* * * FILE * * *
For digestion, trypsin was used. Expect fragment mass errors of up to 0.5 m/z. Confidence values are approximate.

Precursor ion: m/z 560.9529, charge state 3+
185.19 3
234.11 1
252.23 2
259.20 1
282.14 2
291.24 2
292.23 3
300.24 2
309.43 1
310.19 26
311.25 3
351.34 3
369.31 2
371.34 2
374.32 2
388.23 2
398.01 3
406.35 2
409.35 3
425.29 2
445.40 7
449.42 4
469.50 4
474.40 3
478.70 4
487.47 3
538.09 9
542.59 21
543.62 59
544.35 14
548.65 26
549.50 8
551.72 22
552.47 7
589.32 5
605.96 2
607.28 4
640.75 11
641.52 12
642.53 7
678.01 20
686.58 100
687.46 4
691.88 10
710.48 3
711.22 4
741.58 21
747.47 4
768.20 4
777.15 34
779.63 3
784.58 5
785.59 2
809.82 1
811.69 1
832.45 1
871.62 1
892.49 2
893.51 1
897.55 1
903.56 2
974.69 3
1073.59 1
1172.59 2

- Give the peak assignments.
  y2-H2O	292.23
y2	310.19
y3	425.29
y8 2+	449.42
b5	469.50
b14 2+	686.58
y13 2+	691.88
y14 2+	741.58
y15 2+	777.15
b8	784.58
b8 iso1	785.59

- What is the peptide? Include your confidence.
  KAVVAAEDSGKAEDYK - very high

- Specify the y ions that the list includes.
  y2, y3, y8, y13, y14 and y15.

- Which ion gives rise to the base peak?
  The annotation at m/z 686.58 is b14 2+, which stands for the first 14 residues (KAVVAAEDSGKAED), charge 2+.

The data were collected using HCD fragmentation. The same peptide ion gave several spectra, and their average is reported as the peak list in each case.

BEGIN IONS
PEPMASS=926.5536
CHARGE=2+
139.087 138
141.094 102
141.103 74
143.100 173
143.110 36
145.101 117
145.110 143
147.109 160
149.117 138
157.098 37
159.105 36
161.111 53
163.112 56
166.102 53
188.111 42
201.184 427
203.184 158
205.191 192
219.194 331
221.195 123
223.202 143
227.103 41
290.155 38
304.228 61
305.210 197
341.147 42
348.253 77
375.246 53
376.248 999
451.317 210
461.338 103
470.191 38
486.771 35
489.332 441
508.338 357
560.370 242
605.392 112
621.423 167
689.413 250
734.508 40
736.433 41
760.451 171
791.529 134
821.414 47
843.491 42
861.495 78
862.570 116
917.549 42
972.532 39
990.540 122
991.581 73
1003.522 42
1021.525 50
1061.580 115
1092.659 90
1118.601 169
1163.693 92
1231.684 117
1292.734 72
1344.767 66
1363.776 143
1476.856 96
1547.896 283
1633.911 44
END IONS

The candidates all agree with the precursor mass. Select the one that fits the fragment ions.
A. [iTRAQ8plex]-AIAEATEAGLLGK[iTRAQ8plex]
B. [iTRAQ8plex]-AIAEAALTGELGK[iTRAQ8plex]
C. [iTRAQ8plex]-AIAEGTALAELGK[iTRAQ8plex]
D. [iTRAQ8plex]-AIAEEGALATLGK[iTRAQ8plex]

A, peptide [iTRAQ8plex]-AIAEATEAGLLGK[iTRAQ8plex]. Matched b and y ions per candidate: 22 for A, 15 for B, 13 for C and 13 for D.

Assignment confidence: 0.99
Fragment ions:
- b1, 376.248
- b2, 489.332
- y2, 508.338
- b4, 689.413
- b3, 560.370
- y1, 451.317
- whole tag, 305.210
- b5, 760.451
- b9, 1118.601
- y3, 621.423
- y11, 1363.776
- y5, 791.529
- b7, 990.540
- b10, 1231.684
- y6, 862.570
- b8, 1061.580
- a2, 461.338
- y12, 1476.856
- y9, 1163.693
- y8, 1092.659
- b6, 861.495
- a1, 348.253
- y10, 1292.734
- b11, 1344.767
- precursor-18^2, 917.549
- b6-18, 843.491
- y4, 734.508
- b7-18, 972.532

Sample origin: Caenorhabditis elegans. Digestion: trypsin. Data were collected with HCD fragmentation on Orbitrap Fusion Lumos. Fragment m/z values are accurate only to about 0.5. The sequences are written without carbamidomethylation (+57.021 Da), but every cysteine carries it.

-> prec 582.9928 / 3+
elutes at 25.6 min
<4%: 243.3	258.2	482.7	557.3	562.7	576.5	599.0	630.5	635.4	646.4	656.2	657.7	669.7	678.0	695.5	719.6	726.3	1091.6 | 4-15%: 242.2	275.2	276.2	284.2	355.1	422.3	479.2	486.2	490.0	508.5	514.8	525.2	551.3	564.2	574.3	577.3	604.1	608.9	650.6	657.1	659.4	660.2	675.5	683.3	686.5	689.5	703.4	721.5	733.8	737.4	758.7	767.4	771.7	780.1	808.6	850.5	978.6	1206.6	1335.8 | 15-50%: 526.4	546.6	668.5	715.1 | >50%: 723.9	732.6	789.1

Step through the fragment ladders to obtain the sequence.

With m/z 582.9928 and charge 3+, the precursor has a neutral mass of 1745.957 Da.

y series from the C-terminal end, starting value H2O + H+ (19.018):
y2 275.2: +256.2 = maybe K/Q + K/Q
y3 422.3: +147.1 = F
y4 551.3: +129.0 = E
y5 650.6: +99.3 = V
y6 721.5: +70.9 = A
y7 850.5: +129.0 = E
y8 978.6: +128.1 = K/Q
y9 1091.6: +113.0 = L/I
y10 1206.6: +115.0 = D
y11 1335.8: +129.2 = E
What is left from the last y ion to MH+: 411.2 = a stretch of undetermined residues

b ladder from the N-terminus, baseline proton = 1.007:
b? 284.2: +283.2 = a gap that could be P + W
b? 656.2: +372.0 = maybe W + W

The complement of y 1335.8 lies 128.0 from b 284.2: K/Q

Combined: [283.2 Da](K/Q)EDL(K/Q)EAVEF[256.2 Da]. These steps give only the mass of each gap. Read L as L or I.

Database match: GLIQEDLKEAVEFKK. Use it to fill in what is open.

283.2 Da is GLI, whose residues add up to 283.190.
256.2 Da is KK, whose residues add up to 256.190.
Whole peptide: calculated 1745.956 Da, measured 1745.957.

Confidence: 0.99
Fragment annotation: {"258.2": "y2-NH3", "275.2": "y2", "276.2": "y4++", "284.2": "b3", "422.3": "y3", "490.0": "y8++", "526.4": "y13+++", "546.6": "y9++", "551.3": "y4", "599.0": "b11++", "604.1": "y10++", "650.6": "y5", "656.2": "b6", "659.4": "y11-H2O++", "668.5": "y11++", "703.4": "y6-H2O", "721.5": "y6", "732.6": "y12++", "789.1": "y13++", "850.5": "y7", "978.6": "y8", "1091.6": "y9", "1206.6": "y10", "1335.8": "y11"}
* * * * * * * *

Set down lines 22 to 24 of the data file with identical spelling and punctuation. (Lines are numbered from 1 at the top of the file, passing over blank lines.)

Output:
425.29 2
445.40 7
449.42 4